22. Dobson, K. S., & Breiter, H. J. (1983). Cognitive assessment of depression: Reliability and validity of three measures. Journal of Abnormal Psychology, 92, 107–109.Google Scholar
  23. Endicott, J., & Spitzer, R. A. (1978). A diagnostic interview: The Schedule for Affective Disorders and Schizophrenia. Archives of General Psychiatry, 35, 837–844.Google Scholar
  24. Feiring, C., Taska, L., & Lewis, M. (1998). The role of shame and attributional style in children's and adolescents' adaptation to sexual abuse. Child Maltreatment, 3, 129–142.Google Scholar
  25. Gibb, B. E. (2000). Childhood emotional, physical, and sexual maltreatment and negative cognitive styles: A qualitative and quantitative review of the literature. Manuscript submitted for publication.Google Scholar
  26. Gladstone, G., Parker, G., Wilhelm, K., Mitchell, P., & Austin, M. (1999). Characteristics of depressed patients who report childhood sexual abuse. American Journal of Psychiatry, 156, 431–437.Google Scholar
  27. Gold, E. R. (1986). Long-term effects of sexual victimization in childhood: An attributional approach. Journal of Consulting and Clinical Psychology, 54, 471–475.Google Scholar
  28. Gross, A. B., & Keller, H. R. (1992). Long-term consequences of childhood physical and psychological maltreatment. Aggressive Behavior, 18, 171–185.Google Scholar
  29. Haaga, D. F., Dyck, M. J., & Ernst, D. (1991). Empirical status of cognitive theories of depression. Psychological Bulletin, 110, 215–236.Google Scholar
  30. Hart, S. N., & Brassard, M. R. (1987). A major threat to children's mental health: Psychological maltreatment. American Psychologist, 42, 160–165.Google Scholar
  31. Holden, R. R., & Fecken, C. (1988). Test- retest reliability of the hopelessness scale and its items in a university population. Journal of Consulting and Clinical Psychology, 44, 40–43.Google Scholar
  32. Hussey, D. L., Strom, G., & Singer, M. (1992). Male victims of sexual abuse: An analysis of adolescent psychiatric inpatients. Child and Adolescent Social Work Journal, 9, 491–503.Google Scholar
  33. Joiner, T. E., Jr., & Wagner, K. D. (1995). Attributional style and depression in children and adolescents: A meta-analytic review. Clinical Psychology Review, 15, 777–798.Google Scholar
  34. Kaupie, C. A., & Abramson, L. Y. (1999). Validation of a questionnaire to measure developmental history of maltreatment. Unpublished manuscript, University of Wisconsin-Madison, Madison, Wisconsin.Google Scholar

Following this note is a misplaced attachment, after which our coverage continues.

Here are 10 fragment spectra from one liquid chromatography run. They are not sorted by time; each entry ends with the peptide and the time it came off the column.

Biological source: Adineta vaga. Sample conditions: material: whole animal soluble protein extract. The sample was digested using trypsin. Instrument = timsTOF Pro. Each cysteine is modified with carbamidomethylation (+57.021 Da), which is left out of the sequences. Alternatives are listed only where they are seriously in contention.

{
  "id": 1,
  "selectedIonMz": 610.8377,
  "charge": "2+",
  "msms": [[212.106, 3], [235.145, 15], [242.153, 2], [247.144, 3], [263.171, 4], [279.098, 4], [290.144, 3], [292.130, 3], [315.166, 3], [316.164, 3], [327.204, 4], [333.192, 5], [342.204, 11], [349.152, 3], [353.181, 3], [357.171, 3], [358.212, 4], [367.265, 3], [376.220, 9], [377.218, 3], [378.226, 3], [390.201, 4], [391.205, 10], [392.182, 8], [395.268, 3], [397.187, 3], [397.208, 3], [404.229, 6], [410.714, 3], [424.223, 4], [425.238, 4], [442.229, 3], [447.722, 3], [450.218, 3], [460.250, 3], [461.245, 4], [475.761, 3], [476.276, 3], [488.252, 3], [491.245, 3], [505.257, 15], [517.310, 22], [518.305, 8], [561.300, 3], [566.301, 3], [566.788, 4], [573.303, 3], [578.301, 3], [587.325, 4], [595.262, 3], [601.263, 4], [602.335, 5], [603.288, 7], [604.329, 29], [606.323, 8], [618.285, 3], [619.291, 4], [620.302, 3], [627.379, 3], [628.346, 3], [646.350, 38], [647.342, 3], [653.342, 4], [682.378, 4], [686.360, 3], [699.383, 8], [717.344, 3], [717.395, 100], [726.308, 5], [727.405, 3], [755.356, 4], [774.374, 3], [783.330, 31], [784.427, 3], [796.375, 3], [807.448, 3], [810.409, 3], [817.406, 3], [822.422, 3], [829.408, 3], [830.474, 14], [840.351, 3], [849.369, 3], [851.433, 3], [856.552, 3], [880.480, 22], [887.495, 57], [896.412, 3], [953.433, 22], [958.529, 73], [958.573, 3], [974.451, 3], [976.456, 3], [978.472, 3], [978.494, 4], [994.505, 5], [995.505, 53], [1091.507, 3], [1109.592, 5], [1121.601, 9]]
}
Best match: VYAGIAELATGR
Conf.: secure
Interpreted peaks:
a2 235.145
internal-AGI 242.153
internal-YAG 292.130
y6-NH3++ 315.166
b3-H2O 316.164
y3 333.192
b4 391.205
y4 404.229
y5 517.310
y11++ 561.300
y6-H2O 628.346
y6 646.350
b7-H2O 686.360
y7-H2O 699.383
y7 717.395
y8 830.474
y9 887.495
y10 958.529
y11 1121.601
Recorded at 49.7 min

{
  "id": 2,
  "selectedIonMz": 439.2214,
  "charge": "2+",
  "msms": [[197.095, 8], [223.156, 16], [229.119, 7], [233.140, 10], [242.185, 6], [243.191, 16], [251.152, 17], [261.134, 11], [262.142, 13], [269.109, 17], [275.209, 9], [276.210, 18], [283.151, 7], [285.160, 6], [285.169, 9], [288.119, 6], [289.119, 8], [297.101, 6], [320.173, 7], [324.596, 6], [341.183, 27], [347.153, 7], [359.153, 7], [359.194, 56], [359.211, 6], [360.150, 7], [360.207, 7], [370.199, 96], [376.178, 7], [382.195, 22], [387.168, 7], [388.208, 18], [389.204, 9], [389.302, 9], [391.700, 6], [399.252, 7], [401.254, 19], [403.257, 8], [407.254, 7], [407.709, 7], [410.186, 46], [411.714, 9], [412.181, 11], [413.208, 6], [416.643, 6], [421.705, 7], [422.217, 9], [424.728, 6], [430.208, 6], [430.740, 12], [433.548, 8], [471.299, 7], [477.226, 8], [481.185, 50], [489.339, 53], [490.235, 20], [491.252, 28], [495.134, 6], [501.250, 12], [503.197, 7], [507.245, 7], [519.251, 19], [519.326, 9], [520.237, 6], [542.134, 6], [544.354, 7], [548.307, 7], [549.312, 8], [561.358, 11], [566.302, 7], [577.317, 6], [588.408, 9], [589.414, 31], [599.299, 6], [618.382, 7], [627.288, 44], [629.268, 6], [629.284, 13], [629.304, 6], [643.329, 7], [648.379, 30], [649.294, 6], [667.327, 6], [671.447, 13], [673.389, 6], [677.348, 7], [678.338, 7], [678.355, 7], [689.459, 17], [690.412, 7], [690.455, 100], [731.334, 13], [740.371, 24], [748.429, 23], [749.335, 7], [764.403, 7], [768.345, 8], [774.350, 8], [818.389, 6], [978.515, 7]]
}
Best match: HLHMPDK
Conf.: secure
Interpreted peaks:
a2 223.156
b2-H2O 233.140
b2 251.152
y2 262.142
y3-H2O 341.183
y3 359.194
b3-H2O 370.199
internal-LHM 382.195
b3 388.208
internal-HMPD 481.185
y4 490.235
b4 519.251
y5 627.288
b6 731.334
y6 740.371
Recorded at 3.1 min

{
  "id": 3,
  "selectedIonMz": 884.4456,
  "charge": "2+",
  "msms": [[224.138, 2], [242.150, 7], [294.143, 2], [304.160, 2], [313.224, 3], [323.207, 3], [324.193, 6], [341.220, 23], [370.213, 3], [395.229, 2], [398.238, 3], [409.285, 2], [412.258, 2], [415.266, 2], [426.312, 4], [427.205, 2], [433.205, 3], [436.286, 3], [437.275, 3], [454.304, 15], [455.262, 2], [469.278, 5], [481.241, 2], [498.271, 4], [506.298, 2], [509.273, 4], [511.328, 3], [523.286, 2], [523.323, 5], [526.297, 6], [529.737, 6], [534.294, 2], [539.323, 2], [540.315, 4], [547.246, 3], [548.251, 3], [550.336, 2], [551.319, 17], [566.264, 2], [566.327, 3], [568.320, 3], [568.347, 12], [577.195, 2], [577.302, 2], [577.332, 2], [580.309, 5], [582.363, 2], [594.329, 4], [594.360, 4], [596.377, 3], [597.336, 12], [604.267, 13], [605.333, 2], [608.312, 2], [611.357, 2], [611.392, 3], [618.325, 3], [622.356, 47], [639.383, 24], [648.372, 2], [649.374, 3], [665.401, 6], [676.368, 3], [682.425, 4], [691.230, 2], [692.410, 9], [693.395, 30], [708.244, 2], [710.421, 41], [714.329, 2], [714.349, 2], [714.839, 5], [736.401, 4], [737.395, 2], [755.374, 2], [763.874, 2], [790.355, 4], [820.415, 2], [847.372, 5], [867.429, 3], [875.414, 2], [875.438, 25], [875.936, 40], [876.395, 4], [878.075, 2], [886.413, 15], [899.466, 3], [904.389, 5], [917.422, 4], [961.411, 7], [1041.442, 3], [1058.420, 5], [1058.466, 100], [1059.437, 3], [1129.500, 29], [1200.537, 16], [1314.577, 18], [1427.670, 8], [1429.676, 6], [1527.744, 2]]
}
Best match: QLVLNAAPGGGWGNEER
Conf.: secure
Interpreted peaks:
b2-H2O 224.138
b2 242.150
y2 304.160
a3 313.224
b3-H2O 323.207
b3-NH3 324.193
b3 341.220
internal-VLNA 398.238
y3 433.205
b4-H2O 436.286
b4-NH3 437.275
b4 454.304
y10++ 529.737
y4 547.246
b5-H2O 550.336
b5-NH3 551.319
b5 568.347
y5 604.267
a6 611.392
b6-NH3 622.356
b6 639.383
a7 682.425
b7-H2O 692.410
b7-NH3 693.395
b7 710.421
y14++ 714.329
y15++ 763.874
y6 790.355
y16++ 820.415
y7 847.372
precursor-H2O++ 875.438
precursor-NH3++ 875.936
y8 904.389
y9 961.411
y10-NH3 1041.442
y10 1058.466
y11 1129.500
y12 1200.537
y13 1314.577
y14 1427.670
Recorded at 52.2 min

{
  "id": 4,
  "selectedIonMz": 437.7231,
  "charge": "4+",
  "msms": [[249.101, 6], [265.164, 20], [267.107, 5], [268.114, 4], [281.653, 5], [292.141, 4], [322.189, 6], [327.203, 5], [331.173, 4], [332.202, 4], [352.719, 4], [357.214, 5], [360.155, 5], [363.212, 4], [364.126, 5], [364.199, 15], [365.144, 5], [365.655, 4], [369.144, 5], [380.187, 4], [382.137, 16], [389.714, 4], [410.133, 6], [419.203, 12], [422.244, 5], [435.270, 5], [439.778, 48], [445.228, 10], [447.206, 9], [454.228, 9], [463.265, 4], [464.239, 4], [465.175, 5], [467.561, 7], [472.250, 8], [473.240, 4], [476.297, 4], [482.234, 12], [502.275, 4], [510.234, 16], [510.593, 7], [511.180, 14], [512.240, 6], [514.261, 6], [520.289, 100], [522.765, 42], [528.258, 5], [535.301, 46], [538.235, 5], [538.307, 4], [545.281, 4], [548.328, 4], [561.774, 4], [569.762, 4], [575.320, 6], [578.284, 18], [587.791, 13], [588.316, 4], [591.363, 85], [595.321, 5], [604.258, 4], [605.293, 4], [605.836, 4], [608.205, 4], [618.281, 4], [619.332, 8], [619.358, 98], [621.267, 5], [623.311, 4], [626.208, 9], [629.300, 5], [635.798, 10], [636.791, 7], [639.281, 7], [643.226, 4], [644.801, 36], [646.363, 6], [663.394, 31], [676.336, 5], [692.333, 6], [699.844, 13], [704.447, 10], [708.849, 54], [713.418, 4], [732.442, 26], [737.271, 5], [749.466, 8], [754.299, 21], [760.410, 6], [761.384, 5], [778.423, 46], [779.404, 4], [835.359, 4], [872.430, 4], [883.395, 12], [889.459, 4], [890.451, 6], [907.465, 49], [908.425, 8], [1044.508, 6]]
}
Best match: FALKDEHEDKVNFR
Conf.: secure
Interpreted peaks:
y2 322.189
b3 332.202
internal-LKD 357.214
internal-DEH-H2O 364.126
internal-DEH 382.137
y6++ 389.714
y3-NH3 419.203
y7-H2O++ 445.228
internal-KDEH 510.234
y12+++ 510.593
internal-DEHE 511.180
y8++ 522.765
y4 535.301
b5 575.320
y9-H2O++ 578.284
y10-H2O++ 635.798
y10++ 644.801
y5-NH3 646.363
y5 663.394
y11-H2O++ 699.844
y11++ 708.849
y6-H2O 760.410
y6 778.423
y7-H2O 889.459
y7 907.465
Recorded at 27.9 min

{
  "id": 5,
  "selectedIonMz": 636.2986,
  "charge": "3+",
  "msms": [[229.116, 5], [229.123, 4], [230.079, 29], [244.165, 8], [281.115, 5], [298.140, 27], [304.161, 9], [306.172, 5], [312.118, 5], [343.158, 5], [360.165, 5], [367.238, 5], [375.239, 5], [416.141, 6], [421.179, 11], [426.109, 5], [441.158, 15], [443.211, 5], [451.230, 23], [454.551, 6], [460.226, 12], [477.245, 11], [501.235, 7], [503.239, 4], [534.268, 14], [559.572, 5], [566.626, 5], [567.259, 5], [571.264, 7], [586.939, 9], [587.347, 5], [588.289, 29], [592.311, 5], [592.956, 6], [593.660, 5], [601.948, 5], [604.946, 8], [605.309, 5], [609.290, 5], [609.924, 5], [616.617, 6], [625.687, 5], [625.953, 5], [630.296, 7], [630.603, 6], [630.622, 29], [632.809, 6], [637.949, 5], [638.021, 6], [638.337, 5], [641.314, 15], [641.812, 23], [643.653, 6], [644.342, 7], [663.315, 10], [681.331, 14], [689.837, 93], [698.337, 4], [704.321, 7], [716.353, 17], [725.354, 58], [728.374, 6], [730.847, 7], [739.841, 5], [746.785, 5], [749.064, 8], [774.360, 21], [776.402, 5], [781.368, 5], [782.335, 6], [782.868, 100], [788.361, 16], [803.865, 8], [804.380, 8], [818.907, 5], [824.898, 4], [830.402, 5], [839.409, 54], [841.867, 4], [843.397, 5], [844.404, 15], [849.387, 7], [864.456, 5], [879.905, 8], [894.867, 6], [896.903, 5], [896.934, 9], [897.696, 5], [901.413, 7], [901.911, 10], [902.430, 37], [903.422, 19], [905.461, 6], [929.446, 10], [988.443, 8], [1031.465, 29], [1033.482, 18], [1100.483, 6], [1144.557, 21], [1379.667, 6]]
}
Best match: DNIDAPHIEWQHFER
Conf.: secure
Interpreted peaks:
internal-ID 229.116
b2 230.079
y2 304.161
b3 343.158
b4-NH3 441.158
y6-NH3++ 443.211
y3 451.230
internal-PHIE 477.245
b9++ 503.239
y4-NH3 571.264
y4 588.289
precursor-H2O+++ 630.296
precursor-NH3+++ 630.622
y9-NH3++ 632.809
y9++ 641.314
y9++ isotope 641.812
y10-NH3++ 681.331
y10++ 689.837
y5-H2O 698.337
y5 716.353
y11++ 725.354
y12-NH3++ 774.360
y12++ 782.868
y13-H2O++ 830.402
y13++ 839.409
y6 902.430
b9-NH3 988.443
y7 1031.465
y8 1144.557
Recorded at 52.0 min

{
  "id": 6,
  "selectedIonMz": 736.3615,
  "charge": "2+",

35. Meng, X., Rosenthal, R., & Rubin, D. B. (1992). Comparing correlated correlation coefficients. Psychological Bulletin, 111, 172–175.Google Scholar
  36. Peterson, C., & Seligman, M. E. P. (1984). Causal explanations as risk factors for depression: Theory and evidence. Psychological Review, 91, 347–374.Google Scholar
  37. Peterson, C. R., Semmel, A., von Baeyer, C., Abramson, L. Y., Metalsky, G. I., & Seligman, M. E. P. (1982). The Attributional Style Questionnaire. Cognitive Therapy and Research, 6, 287–300.Google Scholar
  38. Rich, D. J., Gingerich, K. J., & Rosen, L. A. (1997). Childhood emotional abuse and associated psychopathology in college students. Journal of College Student Psychotherapy, 11, 13–28.Google Scholar
  39. Roosa, M. W., Reinholtz, C., & Angelini, P. J. (1999). The relation of child sexual abuse and depression in young women: Comparisons across four ethnic groups. Journal of Abnormal Child Psychology, 27,65–76.Google Scholar
  40. Rose, D. T., & Abramson, L. Y. (1992). Developmental predictors of depressive cognitive style: Research and theory. In D. Cicchetti & S Toth (Eds.), Rochester symposium of developmental psychopathology (Vol. IV, pp. 323–349). Rochester, NY: University of Rochester Press.Google Scholar
  41. Rose, D. T., Abramson, L. Y., Hodulik, C. J., Halberstadt, L., & Leff, G. (1994). Heterogeneity of cognitive style among depressed inpatients. Journal of Abnormal Psychology, 103, 419–429.Google Scholar
  42. Rose, D. T., Abramson, L. Y., & Kaupie, C. A. (2000). The Lifetime Experiences Questionnaire: A measure of history of emotional, physical, and sexual maltreatment. Manuscript in preparation, University of Wisconsin-Madison, Madison, Wisconsin.Google Scholar
  43. Silverman, A. B., Reinherz, H. Z., & Giaconia, R. M. (1996). The long-term sequelae of child and adolescent abuse: A longitudinal community study. Child Abuse and Neglect, 20, 709–723.Google Scholar
  44. Spitzer, R. L., & Endicott, J. (1978). Schedule for Affective Disorders and Schizophrenia—Change version. New York: Biometrics Research, New York State Psychiatric Institute.Google Scholar
  45. Spitzer, R. L., Endicott, J., & Robbins, E. (1978). Research diagnostic criteria: Rationale and reliability. Archives of General Psychiatry, 35, 773–782.Google Scholar
  46. Weissman, A., & Beck, A. T. (1978). Development and validation of the Dysfunctional Attitude Scale: A preliminary investigation0. Paper presented at the meeting of the American Educational Research Association, Toronto, Canada.Google Scholar
  47. Zuravin, S. J., & Fontanella, C. (1999). The relationship between child sexual abuse and major depression among low-income women: A function of growing up experiences? Child Maltreatment, 4, 3–12.Google Scholar

Copyright information

© Plenum Publishing Corporation 2001

Authors and Affiliations

  • Brandon E. Gibb
    • 1
  • Lauren B. Alloy
    • 2
  • Lyn Y. Abramson
    • 3
  • Donna T. Rose
    • 3
  • Wayne G. Whitehouse
    • 2
  • Patricia Donovan
    • 3
  • Michael E. Hogan
    • 3
  • Judith Cronholm
    • 2
  • Sandra Tierney
    • 3
  1. 1.Department of PsychologyTemple UniversityPhiladelphia
  2. 2.Department of PsychologyTemple UniversityPhiladelphia
  3. 3.Department of PsychologyUniversity of Wisconsin-MadisonMadison

Personalised recommendations